JUNE 24, 1949
NEW YORK, Thursday—Yesterday afternoon I had my first real time off since this past session of the United Nations General Assembly began in April. I found myself arriving a few minutes after two at the Museum of Modern Art.
First I went to see the model house on display in the Museum garden. I don't really like it from the outside and the price seems too extravagant for most people who would live in it. If one could get the price down, there are features about it which would be tremendously attractive to a housewife who was doing her own work.
The kitchen and laundry are well planned and compact, though I do not quite see the point of a bed in the laundry. If it is meant for a maid, few men or women servants of today would be satisfied with quarters of that kind. If it is meant for an extra guest on an overcrowded occasion, there is some point to it.
I particularly like the children's playroom with nothing but those hollow blocks which could be made into furniture and still remain toys. That, and the play yard outside, has great possibilities for further development, and the children's bedroom is adequate. I like the arrangement of the guest room and I think it could be very attractive.
The master bedroom, bath and closet over the garage, on the opposite side of the house from the guest room, was nice in some ways, but it would not allow much privacy. If anyone wanted to use the living room and you happened to want to go to bed, only a curtain would separate you from those who wished to stay awake.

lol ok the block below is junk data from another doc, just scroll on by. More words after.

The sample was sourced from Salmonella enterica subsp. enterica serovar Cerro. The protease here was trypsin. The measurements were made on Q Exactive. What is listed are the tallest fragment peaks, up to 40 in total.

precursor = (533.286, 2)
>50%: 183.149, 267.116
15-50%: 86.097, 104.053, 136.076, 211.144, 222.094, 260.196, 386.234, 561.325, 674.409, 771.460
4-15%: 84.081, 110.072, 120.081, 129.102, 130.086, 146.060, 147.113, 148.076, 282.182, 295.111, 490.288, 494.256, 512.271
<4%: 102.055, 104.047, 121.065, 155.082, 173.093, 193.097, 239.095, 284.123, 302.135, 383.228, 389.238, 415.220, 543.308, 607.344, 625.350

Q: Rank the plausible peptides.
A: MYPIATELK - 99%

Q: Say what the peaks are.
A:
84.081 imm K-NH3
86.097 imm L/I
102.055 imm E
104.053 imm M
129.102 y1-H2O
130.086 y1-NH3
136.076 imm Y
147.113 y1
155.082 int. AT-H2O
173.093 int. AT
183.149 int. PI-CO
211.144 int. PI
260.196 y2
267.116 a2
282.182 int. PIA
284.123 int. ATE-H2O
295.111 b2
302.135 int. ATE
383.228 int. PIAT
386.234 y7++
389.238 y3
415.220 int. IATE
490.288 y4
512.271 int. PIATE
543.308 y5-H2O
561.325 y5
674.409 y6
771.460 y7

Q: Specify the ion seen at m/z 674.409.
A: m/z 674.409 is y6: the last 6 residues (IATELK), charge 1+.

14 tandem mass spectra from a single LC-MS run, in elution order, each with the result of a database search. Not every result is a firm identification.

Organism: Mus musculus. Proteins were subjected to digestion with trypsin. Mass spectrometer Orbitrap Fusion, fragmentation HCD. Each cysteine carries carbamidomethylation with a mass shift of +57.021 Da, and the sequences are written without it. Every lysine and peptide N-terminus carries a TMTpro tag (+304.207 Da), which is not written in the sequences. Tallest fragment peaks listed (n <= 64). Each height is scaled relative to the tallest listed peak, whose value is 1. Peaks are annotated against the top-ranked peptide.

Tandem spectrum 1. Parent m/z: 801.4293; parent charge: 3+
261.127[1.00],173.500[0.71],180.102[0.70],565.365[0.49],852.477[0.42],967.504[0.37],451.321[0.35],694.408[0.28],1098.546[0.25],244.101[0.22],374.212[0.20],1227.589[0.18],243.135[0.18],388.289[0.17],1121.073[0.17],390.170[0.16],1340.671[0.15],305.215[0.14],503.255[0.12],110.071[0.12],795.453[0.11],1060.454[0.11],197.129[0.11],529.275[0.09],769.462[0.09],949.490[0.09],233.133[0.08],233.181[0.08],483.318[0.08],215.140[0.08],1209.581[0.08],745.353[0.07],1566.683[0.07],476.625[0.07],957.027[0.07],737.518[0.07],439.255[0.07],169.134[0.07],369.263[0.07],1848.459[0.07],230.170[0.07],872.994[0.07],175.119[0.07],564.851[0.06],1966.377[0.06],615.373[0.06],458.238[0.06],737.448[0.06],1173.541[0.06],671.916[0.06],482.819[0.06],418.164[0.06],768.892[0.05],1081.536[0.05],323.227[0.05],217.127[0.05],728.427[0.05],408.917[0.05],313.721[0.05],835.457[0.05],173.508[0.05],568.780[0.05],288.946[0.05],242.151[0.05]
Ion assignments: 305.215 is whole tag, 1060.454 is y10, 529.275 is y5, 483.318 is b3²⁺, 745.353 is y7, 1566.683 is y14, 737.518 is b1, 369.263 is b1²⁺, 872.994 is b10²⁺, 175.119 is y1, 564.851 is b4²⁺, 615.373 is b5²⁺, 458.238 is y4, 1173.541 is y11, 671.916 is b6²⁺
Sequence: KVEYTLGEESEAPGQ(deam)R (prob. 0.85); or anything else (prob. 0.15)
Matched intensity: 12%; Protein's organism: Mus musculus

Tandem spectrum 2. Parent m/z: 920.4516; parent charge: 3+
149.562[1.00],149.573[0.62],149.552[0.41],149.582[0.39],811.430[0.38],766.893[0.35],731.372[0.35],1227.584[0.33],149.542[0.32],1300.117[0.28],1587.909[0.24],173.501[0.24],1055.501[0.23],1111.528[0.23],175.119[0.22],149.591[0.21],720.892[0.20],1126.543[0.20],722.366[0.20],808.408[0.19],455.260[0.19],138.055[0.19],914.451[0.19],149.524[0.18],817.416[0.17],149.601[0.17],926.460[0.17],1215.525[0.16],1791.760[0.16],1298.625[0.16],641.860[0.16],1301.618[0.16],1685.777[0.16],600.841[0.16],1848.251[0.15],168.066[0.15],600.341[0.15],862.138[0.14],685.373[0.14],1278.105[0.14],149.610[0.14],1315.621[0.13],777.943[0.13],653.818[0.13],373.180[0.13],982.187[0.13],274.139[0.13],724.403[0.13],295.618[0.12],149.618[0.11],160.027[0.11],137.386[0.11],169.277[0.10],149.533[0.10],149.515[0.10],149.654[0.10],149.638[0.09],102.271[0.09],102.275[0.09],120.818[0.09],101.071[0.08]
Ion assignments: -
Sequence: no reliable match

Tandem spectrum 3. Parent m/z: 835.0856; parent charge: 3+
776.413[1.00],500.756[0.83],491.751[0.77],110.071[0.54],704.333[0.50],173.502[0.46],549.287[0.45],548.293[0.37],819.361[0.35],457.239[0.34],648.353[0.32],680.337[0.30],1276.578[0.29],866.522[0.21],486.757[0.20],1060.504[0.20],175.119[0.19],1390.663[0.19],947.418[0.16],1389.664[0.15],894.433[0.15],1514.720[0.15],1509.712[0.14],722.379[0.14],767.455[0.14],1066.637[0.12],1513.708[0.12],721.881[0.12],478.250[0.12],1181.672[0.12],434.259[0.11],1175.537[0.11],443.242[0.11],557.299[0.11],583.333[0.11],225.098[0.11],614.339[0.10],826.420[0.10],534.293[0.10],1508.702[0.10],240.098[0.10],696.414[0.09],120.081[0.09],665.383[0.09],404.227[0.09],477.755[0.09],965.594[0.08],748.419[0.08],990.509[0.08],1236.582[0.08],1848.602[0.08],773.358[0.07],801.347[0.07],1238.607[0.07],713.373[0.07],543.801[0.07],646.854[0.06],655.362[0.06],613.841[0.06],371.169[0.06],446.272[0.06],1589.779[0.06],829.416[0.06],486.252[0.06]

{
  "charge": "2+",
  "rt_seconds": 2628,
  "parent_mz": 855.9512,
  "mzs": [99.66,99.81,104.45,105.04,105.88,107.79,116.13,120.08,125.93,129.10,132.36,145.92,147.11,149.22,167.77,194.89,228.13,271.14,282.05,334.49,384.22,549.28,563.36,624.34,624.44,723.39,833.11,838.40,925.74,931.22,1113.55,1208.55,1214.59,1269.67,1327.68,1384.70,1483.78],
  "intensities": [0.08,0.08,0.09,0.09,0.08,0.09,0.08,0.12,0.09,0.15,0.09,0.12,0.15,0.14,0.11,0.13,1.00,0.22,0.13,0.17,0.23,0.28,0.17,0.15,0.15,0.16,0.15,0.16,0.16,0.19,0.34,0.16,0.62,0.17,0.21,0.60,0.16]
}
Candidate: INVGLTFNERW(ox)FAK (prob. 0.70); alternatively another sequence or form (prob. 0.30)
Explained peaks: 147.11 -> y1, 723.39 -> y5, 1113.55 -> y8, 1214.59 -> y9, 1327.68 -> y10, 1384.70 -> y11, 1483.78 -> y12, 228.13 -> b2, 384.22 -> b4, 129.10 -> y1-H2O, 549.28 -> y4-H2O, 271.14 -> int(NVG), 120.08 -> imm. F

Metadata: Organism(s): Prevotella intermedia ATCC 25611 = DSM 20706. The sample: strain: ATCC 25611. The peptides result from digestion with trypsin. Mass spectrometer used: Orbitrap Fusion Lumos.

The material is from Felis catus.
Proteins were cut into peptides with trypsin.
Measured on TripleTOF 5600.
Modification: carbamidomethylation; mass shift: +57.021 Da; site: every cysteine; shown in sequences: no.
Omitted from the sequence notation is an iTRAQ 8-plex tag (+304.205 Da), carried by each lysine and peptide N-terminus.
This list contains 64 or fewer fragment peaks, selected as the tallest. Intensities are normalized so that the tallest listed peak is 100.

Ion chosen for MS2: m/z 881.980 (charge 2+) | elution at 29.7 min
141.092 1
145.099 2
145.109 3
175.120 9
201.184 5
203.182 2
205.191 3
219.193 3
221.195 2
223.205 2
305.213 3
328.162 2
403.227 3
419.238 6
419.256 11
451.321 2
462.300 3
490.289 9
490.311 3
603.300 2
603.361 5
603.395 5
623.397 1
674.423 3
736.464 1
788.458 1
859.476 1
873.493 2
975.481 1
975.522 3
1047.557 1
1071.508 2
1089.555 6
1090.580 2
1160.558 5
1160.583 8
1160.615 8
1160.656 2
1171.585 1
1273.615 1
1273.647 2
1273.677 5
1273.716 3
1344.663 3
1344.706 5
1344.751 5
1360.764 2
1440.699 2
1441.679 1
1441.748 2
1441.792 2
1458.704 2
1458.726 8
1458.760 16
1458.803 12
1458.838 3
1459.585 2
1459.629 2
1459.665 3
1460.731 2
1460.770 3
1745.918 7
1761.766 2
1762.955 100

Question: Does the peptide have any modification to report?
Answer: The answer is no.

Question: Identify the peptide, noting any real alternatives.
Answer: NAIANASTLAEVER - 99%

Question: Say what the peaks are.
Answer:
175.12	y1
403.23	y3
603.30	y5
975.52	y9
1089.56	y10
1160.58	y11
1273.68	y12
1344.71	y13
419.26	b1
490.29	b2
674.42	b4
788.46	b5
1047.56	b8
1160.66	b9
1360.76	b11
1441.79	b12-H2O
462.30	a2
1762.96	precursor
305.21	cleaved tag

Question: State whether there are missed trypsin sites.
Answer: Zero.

The living room and dining room with the overhanging porch and the stone tables and benches outside the window, had great charm and were well and practically arranged.
The big windows everywhere add a great deal to the house because they take in the outdoors and make you feel that you are living with much more space than you actually have. The cost still seems prohibitive, however!
Afterwards I saw the exhibition of prints which I enjoyed immensely and from there went up to look at the Italian exhibition of modern painters and sculptors which soon will be on view. They were all very interesting, for they reflected the effect of Mussolini, the war and the after-war period.
Finally the time arrived for me to go to my meeting with Mrs. William Dick Sporborg and to see a very remarkable film called "The Land of Liberty," on which Dr. James T. Shotwell was the historical adviser.
The question of producing or rather of asking the movie industry whether it would consider producing a film on Human Rights which had commercial value, was brought up for discussion and I hope will receive serious consideration, since it is essential that people everywhere throughout the world gain a knowledge of these rights and what can be done to achieve them.